75% do not require an associate’s degree. The American Jobs Plan is a blue-collar blueprint to build America.
2) If you don’t want to soak the rich, you want to screw the middle class.
Hours before Biden’s remarks, the Wall Street Journal published a story headlined, “Some Democrats Not Sold on Biden’s Proposed Capital-Gains Tax Boost.” In it, several Democratic senators expressed varying levels of unease about doubling the tax rate that the richest 0.3 percent of Americans pay on their unearned income. The piece also quoted John Thune, the second-highest-ranking Senate Republican, who said the following of the president’s newly unveiled plan to take money from the wealthy and spend it on a wide array of social benefits for working families: “Even if the spending is popular, and a lot of it probably will be, the tax increases I think are going to be a hard sell, not just with people in the country, or with Republicans but I think with some Democrats, too.”
In his address, Biden offered a simple rejoinder to his tax plan’s skeptics: Either you oppose my popular spending initiatives, or you support increasing the deficit, or you want to raise taxes on the middle class:
So how do we pay for my Jobs and Family Plans? I’ve made clear that we can do it without increasing deficits. Let’s start with what I will not do. I will not impose any tax increases on people making less than $400,000 a year. It’s time for corporate America and the wealthiest 1% of Americans to pay their fair share…When you hear someone say that they don’t want to raise taxes on the wealthiest 1% and on corporate America – ask them: whose taxes are you going to raise instead?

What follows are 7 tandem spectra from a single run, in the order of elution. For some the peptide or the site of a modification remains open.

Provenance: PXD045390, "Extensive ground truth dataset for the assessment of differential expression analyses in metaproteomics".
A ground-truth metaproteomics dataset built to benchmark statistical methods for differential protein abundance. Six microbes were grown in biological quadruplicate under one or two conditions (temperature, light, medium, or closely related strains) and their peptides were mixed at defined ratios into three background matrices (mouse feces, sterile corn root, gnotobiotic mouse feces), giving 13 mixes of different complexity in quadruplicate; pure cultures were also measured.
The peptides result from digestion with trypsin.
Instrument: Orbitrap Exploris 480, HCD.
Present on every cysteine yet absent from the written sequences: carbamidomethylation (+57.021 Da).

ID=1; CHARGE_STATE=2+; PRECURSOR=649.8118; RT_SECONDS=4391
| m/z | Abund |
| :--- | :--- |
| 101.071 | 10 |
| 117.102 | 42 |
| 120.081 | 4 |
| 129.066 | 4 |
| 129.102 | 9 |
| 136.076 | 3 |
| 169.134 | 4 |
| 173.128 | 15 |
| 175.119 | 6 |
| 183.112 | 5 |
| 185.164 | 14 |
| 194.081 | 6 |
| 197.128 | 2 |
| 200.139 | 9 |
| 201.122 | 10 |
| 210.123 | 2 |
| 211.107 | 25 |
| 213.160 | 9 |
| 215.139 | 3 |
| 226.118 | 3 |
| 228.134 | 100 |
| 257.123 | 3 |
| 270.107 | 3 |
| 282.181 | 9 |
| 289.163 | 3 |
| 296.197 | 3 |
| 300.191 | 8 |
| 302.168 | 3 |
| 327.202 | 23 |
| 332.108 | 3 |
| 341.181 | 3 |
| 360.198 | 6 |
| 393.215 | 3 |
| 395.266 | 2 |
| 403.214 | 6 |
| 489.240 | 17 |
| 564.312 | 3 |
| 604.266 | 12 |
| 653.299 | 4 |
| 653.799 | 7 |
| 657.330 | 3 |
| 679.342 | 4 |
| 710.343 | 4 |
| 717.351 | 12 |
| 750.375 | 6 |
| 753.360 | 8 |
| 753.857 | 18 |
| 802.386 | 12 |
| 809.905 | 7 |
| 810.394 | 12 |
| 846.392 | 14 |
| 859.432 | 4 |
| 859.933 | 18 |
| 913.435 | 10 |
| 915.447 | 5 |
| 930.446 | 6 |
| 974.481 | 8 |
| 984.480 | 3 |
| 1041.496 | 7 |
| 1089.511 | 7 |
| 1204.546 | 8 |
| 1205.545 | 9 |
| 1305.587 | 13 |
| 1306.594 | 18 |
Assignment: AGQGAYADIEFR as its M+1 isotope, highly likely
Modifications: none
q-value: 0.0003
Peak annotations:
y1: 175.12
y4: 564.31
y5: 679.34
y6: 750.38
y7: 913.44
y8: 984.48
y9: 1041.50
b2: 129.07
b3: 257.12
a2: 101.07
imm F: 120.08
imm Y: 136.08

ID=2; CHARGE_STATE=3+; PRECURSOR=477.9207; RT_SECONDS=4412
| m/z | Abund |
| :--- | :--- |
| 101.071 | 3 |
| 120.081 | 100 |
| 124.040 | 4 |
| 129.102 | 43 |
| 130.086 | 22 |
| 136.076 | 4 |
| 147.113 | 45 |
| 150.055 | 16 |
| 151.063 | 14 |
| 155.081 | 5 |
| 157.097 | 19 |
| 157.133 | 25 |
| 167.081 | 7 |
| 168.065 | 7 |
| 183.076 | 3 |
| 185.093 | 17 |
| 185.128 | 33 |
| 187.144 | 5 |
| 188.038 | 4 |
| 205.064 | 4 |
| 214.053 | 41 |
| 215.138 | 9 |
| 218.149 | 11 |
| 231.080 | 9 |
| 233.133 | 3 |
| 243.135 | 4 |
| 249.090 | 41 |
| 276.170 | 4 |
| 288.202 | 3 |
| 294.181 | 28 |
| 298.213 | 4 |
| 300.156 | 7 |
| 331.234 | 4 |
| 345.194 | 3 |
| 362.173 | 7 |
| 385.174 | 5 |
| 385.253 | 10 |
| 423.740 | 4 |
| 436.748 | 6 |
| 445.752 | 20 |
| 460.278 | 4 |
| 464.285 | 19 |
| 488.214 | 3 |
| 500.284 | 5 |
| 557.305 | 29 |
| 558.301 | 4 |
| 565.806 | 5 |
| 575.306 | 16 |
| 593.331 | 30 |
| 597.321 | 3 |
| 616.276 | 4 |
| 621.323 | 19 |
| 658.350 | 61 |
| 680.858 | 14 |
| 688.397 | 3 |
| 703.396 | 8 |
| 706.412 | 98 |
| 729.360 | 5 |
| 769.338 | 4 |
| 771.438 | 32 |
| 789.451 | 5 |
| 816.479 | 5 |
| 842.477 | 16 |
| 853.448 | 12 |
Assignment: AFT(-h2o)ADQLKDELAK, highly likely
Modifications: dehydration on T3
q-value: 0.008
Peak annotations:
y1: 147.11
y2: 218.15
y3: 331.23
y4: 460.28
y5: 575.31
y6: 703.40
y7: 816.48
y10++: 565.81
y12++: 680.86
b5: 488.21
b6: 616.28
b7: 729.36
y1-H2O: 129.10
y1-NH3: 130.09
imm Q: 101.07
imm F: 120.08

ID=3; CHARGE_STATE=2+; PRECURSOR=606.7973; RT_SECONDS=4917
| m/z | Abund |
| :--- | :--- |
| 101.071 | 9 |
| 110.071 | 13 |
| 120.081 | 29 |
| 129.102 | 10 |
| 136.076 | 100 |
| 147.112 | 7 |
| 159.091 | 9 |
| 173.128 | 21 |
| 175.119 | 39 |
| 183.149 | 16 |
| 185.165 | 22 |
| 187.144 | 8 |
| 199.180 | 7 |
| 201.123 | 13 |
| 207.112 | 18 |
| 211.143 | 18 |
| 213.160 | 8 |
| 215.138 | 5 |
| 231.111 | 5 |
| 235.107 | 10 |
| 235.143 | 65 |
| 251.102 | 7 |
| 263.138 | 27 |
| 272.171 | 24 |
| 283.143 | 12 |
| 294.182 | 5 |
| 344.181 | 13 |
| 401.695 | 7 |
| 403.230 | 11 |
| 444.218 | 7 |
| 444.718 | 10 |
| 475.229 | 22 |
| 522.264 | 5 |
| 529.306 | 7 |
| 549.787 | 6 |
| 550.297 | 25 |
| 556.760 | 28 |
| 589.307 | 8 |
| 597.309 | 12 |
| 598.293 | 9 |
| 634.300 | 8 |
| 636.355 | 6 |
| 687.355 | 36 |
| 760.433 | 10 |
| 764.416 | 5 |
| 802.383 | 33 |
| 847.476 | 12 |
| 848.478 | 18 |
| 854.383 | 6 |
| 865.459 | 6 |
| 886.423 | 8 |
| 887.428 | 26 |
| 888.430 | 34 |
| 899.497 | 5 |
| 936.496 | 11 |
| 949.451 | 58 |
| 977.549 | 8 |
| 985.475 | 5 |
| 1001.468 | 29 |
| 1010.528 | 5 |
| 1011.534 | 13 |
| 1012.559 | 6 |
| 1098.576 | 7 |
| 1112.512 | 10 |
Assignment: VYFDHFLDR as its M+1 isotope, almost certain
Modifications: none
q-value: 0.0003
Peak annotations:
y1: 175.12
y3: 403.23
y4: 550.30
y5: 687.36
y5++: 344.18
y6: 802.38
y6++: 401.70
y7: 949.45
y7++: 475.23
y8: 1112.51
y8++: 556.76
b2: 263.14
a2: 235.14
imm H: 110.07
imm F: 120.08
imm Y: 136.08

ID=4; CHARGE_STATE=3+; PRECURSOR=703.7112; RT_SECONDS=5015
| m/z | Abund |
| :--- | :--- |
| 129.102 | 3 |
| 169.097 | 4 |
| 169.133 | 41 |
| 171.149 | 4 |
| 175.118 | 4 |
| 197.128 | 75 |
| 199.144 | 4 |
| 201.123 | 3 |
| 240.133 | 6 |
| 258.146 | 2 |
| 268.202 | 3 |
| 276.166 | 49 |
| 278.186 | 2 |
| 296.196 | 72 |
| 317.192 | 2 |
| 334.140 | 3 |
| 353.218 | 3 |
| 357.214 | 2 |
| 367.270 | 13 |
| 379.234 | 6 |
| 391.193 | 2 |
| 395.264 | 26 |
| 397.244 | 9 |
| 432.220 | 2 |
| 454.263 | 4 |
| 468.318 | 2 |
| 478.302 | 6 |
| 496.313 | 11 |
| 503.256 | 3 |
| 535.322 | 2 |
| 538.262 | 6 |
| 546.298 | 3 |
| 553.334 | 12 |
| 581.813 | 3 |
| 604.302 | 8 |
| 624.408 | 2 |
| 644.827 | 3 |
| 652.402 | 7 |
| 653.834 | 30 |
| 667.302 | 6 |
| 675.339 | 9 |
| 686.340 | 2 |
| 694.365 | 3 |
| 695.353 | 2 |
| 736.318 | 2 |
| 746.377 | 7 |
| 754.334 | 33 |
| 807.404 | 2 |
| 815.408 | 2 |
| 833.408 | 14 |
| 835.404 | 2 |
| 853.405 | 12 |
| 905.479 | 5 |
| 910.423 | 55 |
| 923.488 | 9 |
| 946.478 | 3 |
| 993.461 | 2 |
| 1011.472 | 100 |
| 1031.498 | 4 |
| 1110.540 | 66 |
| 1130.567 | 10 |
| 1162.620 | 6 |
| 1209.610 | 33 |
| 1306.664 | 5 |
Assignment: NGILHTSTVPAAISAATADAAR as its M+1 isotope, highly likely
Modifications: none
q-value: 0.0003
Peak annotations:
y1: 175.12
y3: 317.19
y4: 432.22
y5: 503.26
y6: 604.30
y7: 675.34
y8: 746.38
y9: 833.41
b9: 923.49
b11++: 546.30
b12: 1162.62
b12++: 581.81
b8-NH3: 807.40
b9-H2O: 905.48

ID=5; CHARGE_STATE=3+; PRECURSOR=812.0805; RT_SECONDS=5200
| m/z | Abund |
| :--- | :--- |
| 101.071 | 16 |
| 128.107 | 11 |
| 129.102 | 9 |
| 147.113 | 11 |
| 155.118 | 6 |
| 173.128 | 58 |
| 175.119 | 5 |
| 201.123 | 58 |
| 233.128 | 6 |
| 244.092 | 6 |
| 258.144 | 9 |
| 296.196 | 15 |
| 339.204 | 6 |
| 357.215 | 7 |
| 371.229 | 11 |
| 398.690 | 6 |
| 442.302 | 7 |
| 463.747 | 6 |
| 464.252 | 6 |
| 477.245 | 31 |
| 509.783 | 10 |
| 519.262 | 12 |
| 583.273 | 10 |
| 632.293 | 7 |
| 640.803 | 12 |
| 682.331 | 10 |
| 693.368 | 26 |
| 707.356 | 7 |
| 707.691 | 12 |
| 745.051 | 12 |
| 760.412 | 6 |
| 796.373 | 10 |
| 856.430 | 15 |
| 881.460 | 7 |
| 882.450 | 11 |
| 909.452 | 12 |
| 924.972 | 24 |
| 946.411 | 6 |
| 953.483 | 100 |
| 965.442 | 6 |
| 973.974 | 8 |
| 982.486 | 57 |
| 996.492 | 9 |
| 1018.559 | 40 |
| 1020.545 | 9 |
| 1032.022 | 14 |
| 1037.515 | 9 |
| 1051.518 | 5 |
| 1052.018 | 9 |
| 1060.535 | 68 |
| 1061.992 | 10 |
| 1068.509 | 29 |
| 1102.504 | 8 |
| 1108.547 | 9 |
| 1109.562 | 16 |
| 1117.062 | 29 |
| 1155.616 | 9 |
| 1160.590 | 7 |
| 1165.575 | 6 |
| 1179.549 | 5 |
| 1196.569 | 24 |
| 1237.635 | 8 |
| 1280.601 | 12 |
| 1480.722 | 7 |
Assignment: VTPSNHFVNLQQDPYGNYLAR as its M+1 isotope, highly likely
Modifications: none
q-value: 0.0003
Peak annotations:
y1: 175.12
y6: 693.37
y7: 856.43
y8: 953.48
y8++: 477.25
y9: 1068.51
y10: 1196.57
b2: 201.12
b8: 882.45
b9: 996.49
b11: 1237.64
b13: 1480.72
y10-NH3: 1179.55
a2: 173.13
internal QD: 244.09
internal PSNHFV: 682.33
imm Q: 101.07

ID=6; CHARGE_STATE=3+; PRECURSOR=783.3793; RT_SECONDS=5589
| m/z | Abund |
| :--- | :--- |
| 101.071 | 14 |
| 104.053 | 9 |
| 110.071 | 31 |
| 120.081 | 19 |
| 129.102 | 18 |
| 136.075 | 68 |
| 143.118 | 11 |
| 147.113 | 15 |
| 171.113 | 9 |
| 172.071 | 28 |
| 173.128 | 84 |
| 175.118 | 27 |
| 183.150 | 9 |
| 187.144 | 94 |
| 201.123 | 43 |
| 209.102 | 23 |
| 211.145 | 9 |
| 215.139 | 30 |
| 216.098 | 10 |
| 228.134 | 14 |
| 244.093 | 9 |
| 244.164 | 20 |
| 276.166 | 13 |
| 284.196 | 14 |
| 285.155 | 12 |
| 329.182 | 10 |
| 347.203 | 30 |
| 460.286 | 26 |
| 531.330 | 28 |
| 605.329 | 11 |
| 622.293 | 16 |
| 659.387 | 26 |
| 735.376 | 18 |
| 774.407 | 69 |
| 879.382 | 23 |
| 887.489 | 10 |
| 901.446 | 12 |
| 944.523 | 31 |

Here, Biden ducked a fight over whether deficits are inherently undesirable, and instead picked one over whether the superrich should pay more taxes so ordinary American parents can have monthly checks, subsidized child care, and free preschool. This might not be the politically optimal route on Capitol Hill (where deficit spending is more broadly popular than soaking the rich), but it is politically optimal from the standpoint of public opinion. Americans retain a somewhat superstitious anxiety about deficits as an abstract concept. But for the median voter, taxing multimillionaire speculators and investing in the nation’s children are two great tastes that taste great together.
3) If you’re not with him, you’re against American global supremacy.
Joe Biden likes bipartisanship. And he knows that the median American voter does too (at least, as an abstract concept). But the president also knows that his agenda is not going to attract much bipartisan support; if his overwhelmingly popular American Rescue Plan couldn’t attract a single Republican vote in the Senate, there’s little reason to believe that any of his other major initiatives will garner the ten Republican votes necessary to avoid a filibuster (and thus, give his party an incentive to forgo passing partisan bills through the budget reconciliation process).
Biden aimed to account for this political liability in his address. First, near the top of his speech, he reframed the American Rescue Plan as a bipartisan achievement — by casting Republican voters who expressed approval for the bill in opinion polls as his legislative partners: